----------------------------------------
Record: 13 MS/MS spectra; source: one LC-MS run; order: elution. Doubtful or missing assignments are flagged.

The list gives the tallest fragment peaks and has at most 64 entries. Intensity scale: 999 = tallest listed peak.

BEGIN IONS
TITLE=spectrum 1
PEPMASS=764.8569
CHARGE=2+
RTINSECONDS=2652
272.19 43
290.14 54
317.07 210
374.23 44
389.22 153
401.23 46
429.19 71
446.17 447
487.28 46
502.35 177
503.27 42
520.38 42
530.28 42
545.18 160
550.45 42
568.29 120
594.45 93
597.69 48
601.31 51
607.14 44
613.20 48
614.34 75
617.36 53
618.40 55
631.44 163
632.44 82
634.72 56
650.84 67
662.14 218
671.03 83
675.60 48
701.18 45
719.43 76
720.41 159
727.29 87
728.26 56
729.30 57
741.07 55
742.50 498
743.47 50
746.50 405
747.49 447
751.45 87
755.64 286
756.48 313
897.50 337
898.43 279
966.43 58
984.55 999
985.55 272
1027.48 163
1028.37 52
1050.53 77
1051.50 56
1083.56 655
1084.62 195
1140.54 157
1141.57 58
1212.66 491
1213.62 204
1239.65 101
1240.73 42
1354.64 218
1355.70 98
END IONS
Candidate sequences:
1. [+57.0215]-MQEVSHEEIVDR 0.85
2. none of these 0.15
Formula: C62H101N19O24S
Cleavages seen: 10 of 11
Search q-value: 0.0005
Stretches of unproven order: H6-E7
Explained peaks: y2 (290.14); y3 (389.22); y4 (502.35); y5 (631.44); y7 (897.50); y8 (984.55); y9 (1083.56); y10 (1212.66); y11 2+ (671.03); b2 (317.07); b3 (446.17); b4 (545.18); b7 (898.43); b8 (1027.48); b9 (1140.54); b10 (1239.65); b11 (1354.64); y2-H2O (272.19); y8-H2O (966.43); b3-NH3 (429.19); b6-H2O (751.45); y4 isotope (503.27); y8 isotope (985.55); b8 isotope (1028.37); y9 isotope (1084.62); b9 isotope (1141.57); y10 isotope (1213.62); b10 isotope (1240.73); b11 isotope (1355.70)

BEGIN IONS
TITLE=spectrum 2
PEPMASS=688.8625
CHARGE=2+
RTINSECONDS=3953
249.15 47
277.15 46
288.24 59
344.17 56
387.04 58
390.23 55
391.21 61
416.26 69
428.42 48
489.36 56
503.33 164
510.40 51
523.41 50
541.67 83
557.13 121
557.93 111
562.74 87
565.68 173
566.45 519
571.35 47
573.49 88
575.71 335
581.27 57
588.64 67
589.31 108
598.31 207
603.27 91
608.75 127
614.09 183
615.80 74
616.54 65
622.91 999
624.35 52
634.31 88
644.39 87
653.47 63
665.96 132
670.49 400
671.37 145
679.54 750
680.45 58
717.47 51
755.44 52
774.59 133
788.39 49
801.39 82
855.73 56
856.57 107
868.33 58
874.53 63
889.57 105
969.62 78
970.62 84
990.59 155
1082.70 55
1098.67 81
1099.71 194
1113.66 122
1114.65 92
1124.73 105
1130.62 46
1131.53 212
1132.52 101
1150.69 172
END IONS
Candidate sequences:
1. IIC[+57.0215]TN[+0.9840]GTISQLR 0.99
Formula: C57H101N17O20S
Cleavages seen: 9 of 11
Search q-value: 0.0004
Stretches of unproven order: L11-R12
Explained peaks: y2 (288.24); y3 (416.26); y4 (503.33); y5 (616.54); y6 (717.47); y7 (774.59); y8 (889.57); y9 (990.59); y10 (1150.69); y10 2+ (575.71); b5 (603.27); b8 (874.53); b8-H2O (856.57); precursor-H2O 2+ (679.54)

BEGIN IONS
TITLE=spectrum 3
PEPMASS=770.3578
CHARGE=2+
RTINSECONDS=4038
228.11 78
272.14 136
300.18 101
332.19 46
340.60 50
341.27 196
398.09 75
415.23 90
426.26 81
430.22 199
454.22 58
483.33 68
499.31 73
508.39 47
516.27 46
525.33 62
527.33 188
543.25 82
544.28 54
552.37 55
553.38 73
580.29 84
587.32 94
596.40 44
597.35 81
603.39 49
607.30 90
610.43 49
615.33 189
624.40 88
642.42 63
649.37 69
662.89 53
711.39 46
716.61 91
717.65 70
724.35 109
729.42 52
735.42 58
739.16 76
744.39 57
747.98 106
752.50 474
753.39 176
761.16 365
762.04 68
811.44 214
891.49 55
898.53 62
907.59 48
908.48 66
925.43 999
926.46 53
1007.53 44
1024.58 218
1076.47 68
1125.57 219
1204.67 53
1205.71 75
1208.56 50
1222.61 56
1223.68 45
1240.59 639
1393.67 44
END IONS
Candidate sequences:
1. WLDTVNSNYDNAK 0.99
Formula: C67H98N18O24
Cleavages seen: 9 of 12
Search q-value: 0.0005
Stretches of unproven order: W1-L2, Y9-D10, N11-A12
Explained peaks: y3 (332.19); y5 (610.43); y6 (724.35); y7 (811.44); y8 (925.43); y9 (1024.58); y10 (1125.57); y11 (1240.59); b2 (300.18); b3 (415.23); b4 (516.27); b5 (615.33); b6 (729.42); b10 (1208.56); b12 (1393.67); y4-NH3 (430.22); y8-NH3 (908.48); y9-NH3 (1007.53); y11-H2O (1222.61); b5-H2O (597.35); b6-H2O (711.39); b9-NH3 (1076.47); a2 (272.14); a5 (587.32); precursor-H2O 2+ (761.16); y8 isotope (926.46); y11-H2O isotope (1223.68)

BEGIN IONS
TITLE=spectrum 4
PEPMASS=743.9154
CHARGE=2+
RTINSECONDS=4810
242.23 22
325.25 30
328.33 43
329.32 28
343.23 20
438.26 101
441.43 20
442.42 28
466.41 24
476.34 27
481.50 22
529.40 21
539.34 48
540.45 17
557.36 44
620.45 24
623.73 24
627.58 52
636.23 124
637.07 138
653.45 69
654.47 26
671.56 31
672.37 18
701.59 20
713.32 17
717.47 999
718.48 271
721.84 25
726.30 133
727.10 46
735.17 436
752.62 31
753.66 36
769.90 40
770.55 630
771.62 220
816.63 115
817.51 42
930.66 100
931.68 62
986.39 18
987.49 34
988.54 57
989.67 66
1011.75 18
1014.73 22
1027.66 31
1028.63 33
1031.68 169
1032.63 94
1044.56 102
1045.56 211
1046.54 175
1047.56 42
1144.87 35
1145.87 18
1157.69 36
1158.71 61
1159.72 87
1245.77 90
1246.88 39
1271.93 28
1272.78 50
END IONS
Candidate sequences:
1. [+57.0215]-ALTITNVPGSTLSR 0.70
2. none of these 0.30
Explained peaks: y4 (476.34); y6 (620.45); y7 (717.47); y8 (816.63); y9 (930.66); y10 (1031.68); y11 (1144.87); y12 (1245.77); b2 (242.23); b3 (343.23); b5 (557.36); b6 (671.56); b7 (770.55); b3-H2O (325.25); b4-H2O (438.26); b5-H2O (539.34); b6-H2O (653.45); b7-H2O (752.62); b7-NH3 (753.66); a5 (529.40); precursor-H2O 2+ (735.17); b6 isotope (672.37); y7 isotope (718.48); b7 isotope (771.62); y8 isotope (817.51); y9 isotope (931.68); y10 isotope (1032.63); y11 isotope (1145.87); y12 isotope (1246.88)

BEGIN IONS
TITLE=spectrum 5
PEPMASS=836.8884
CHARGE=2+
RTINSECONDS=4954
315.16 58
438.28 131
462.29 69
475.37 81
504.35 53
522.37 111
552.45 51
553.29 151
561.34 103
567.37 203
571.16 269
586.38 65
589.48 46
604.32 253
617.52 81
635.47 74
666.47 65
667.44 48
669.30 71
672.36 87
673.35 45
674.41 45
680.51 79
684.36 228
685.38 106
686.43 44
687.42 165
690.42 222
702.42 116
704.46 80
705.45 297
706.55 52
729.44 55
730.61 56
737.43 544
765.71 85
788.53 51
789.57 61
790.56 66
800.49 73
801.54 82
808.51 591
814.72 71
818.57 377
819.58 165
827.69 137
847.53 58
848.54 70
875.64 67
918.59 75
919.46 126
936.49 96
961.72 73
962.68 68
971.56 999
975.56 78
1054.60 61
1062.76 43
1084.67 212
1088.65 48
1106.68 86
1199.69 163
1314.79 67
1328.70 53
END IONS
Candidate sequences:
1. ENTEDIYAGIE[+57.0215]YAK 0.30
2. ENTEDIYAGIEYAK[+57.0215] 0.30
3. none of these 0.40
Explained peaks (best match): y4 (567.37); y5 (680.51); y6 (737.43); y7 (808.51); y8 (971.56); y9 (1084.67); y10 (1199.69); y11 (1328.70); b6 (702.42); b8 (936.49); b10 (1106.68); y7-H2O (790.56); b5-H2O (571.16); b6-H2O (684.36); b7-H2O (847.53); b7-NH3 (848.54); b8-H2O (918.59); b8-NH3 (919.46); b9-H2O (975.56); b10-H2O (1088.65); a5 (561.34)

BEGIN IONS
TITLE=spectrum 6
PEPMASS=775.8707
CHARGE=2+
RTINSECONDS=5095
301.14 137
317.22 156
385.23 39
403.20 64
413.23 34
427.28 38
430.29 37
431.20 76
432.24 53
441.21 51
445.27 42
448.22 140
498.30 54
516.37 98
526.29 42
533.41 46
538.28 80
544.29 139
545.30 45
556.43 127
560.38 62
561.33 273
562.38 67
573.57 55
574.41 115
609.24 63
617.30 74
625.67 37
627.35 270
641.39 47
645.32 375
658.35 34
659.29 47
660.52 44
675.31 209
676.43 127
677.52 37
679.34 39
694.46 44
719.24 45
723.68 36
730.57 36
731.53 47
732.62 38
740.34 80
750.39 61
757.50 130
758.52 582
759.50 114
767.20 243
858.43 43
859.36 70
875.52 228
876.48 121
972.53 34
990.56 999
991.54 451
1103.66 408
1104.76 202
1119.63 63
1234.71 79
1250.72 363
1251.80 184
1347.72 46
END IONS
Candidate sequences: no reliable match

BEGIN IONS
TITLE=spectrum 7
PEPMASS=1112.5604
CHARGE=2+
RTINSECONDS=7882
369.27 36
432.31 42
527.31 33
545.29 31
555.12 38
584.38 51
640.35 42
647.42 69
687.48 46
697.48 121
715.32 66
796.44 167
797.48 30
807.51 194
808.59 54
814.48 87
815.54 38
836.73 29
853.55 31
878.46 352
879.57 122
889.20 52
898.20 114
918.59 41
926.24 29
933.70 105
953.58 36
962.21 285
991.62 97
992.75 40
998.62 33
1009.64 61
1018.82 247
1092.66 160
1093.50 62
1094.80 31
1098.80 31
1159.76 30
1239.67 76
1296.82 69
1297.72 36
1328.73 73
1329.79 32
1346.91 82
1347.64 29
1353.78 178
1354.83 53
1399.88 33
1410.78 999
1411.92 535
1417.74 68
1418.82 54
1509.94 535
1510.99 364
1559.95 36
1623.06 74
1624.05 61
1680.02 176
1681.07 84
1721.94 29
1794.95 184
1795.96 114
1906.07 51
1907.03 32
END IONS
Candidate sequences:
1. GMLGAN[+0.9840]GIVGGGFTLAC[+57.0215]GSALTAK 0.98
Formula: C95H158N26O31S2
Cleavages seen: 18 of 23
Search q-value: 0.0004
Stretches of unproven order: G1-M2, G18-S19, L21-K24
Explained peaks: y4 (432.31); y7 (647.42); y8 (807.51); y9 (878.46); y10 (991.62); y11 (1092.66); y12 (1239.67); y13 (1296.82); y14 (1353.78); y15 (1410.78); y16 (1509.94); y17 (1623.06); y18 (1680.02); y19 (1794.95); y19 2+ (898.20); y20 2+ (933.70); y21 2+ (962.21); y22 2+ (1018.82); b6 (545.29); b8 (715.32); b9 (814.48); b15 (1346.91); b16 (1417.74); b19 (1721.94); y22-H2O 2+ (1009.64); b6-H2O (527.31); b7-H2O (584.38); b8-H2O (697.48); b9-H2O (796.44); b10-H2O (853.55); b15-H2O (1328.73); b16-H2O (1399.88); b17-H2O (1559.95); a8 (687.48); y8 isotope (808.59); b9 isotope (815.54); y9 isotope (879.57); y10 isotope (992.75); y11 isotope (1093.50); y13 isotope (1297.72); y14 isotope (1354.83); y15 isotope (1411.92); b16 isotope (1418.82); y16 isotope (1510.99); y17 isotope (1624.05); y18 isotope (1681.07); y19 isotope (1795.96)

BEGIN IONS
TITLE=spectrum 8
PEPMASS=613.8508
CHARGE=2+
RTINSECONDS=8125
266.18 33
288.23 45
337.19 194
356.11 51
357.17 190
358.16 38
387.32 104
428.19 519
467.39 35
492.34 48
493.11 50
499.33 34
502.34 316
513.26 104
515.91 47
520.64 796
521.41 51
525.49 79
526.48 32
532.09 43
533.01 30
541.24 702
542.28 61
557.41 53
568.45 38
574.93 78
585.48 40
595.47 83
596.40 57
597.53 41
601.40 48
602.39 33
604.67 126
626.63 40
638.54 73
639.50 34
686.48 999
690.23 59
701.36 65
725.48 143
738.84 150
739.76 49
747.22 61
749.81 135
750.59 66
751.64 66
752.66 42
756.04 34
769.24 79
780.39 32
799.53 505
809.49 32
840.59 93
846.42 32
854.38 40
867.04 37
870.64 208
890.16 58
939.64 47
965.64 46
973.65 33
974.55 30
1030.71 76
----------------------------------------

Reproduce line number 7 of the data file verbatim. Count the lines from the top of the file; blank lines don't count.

RTINSECONDS=2652